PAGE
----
Computer Ethics—Philosophical Enquiry
CEPE 2019: 28–30 May, 2019, Norfolk, Virginia, USA
CEPE (Computer Ethics—Philosophical Enquiry) is a leading international conference and has played a significant role in defining the field since its first event in 1997. CEPE is held biennially, and is organized by INSEIT (the International Society for Ethics and Information Technology). For CEPE 2019, the conference theme will be Risk and Cybersecurity. We encourage submissions on this theme, but welcome submissions on any topic related to ethics and computers.
Risk and Cybersecurity
Cybersecurity is of pressing and ever-expanding importance to governments, organizations, and individuals as ever more of our lives becomes digitally rendered, analyzed, manipulated, and stored. Even as cybersecurity issues present threats to us both individually and collectively, cybersecuritization—the political action of consolidating power and control through rhetorics of “cybersecurity”—threatens people and peoples in different ways.
Risk is central to computer ethics in numerous other ways as well. Risk abounds online as we figure out how to negotiate and protect identities that are increasingly visible across many parts of our lives, to persons but to companies and algorithms as well. Risk has always been central to engineering ethics, and computer ethics continues to negotiate shifting boundaries of the morality of whistleblowing along with changes in the economic, social, legal, and human costs of a hacked database. These issues are complicated further by innovations in robotics and the internet of things, which spread risk across what once was an online/offline boundary and into the smallest cracks of our lives, from military and domestic robots, to smart cities and smart homes, and to the digital assistants and baby monitors in our kitchens and bedrooms.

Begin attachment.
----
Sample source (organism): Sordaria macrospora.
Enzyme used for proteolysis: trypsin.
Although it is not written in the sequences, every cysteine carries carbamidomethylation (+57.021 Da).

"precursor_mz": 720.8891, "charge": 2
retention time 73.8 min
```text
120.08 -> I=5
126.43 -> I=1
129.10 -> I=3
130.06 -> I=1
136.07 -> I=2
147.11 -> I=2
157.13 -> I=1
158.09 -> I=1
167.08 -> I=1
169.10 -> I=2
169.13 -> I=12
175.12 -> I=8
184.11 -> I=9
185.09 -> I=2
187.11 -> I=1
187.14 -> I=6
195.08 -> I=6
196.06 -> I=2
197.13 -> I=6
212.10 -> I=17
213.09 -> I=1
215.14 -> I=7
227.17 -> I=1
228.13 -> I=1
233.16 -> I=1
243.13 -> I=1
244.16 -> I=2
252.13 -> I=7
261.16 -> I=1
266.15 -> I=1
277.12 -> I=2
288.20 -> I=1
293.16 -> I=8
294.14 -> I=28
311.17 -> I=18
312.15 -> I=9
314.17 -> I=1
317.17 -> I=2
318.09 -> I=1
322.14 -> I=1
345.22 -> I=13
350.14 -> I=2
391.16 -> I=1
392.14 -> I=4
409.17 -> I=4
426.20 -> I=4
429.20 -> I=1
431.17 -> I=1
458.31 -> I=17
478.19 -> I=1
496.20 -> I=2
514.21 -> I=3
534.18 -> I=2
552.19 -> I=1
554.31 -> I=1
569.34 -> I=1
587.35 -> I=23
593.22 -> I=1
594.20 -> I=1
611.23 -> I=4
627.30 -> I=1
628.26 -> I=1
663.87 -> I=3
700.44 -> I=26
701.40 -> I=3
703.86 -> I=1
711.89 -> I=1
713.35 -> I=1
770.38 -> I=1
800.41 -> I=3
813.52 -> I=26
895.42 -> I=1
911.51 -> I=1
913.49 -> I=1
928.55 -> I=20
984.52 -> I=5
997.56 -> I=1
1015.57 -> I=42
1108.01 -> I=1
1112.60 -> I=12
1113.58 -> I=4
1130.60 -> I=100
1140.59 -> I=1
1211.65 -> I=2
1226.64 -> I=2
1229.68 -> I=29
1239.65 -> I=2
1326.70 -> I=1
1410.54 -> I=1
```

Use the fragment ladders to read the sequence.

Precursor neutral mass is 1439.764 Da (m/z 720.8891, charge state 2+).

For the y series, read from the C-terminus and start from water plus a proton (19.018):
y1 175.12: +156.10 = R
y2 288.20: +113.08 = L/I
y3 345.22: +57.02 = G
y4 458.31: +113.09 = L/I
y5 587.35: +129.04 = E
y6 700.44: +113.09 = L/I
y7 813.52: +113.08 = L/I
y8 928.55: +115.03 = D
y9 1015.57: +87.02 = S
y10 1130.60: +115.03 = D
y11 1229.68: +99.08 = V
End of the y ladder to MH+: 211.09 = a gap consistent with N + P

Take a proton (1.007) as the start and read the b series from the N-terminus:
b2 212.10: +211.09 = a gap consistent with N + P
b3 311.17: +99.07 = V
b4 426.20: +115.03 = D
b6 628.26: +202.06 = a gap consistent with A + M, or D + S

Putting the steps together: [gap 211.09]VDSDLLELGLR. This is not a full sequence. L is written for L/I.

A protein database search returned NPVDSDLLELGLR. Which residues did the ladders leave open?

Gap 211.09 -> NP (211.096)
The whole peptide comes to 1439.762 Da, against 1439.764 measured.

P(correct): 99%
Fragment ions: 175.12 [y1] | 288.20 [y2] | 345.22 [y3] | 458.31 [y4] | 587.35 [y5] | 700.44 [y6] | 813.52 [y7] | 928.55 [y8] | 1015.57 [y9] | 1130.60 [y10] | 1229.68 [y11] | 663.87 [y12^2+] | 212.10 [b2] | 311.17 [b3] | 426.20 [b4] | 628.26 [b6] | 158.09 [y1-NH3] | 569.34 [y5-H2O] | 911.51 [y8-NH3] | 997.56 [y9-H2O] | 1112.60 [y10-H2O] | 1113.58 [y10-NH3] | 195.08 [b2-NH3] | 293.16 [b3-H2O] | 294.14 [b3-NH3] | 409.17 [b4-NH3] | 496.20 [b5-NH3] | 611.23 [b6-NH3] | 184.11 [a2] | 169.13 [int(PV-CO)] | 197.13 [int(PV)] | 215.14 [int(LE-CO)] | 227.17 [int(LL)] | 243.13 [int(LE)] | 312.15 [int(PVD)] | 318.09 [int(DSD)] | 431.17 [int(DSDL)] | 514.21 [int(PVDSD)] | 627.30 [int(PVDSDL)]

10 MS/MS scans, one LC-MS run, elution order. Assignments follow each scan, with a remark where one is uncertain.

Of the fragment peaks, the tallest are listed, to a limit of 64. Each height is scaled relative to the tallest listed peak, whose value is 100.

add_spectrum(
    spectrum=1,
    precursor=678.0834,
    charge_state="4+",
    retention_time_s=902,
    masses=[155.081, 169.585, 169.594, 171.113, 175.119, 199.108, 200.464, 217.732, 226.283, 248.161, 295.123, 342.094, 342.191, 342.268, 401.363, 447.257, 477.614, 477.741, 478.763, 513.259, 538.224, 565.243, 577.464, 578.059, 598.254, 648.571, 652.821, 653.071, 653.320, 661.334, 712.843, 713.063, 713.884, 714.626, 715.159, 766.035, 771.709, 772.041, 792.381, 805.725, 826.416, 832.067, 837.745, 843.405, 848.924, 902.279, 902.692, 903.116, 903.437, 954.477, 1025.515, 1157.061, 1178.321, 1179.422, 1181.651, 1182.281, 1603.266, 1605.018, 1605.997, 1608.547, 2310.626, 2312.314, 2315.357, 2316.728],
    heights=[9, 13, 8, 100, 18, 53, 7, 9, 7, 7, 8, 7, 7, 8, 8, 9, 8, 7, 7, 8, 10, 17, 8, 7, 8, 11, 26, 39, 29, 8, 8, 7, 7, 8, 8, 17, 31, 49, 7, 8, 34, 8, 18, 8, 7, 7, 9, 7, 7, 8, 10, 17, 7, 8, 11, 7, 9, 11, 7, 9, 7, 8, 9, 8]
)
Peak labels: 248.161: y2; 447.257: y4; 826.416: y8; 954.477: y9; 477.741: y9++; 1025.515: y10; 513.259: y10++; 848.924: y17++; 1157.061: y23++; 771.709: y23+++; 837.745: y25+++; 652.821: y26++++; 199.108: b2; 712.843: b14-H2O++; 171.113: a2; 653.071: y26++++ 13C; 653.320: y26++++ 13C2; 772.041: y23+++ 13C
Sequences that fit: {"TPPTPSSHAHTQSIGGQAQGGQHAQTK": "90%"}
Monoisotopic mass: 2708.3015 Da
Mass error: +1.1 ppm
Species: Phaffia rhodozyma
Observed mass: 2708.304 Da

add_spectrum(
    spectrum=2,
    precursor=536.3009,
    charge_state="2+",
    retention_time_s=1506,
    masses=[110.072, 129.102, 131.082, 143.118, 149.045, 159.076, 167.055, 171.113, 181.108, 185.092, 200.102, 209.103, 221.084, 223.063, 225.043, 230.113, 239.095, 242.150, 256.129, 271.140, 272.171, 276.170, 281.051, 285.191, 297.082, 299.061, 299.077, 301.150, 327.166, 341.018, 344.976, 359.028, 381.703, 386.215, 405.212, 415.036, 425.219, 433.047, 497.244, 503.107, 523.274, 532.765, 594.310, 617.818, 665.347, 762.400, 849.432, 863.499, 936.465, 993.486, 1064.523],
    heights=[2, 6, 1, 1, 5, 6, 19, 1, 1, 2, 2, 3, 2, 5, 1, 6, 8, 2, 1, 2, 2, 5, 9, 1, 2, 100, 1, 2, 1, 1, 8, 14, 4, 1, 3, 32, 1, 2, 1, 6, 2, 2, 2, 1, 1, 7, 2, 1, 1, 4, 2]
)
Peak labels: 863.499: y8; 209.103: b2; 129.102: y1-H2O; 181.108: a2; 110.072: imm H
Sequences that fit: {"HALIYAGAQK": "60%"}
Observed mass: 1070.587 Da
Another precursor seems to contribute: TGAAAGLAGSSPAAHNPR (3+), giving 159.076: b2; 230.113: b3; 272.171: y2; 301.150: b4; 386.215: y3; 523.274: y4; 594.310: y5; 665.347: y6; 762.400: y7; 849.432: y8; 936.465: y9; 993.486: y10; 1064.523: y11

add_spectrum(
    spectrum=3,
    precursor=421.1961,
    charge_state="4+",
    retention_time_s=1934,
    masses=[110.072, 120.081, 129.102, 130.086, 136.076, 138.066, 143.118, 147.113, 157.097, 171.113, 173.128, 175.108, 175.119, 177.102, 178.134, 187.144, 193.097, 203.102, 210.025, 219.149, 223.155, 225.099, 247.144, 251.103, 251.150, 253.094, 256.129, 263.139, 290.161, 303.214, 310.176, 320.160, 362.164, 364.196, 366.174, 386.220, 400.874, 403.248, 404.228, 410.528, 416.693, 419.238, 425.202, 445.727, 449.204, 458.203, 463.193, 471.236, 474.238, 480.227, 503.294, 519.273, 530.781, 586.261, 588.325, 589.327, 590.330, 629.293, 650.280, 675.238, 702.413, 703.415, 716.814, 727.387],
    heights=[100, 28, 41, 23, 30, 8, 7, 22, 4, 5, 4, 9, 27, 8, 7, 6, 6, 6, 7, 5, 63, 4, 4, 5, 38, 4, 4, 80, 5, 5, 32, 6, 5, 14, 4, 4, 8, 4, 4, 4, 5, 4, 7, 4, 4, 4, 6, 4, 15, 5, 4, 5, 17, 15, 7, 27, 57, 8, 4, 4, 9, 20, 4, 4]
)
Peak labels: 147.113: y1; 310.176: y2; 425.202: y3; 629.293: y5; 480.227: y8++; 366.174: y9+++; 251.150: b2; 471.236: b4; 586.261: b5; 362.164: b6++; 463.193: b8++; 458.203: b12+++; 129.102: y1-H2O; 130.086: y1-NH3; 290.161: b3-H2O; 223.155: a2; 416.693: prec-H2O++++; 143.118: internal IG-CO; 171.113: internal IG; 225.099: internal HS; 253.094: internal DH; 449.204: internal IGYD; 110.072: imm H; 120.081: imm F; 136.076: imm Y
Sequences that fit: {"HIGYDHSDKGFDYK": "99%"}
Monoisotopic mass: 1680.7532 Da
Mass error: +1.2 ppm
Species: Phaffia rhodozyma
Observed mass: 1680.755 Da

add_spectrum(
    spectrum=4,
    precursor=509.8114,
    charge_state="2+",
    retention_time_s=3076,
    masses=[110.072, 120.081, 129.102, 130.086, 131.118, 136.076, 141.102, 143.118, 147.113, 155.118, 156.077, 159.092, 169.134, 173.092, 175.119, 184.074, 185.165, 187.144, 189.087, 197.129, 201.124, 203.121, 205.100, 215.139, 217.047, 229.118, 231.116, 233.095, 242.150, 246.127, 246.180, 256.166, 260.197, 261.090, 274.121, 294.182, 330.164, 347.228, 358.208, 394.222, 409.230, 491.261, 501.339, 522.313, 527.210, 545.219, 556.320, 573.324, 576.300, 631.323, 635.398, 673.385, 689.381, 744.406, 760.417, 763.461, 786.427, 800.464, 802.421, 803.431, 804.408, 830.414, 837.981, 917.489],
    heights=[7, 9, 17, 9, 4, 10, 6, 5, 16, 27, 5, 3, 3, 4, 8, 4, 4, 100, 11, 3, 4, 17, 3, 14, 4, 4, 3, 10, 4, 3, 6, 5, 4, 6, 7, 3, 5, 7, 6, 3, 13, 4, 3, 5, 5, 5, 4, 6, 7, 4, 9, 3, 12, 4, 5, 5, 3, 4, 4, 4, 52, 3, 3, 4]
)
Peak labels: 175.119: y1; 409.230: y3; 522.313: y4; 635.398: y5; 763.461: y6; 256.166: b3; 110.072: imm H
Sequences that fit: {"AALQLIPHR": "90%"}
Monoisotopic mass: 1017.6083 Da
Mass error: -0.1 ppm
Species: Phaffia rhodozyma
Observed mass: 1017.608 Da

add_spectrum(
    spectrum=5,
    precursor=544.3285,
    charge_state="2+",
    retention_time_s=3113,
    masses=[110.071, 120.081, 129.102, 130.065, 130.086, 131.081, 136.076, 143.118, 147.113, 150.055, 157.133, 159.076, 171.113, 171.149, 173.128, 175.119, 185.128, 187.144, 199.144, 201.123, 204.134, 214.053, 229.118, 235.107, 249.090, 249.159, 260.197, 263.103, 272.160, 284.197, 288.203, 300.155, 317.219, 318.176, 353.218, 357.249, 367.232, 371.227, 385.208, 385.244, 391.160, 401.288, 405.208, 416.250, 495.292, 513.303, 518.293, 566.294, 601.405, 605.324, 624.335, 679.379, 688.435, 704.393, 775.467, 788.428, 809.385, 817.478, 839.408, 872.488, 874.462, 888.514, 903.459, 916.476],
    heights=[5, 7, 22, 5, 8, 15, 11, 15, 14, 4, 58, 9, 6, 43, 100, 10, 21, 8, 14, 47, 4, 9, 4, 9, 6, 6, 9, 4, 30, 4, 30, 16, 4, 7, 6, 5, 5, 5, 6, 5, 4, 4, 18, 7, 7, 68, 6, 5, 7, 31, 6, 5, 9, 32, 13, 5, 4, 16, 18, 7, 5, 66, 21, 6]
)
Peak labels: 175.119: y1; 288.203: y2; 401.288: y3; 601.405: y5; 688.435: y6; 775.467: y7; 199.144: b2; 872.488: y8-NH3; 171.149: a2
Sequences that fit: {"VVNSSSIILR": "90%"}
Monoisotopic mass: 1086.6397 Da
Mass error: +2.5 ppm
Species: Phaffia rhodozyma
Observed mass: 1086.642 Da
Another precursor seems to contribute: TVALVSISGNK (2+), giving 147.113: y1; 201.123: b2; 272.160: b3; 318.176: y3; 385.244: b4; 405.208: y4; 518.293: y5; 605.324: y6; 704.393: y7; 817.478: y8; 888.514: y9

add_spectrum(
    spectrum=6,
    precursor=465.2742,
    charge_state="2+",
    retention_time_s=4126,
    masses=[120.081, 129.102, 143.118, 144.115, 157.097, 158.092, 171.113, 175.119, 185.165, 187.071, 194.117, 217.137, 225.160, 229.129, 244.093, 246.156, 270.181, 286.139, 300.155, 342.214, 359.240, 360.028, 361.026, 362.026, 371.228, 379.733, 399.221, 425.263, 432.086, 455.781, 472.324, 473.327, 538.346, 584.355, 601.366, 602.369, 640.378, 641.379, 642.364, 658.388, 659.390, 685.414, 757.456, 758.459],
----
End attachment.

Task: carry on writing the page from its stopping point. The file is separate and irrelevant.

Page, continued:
We welcome submissions on any topic in computer ethics, but, in keeping with the conference theme, specifically encourage submissions on:
- Ethics for cybersecurity professionals
- Just war theory and cyberconflict
- AI and risk
- Information warfare
- “Fake news,” deepfakes, and the information apocalypse
- Risks to democracy and democratic processes
- Privacy and users’ rights
- Algorithmic bias and algorithmic ethics
- Information and data ethics
- Risk online
- Race, gender, sexuality and risk in digital environments
- Risk to health and health care
- Online radicalization
- Group identity and mobilization in digital environments
- Self-driving vehicles
- Ethics of hacking, and of hacking back
- Cyberrisk and cybersecuritization in
- smart cities and smart homes,
- the internet of things
- military robots, heathcare robots, domestic robots, sex robots, and other robots
- and other topics related to risk, cybersecurity, securitization, internet studies, and the internet of things.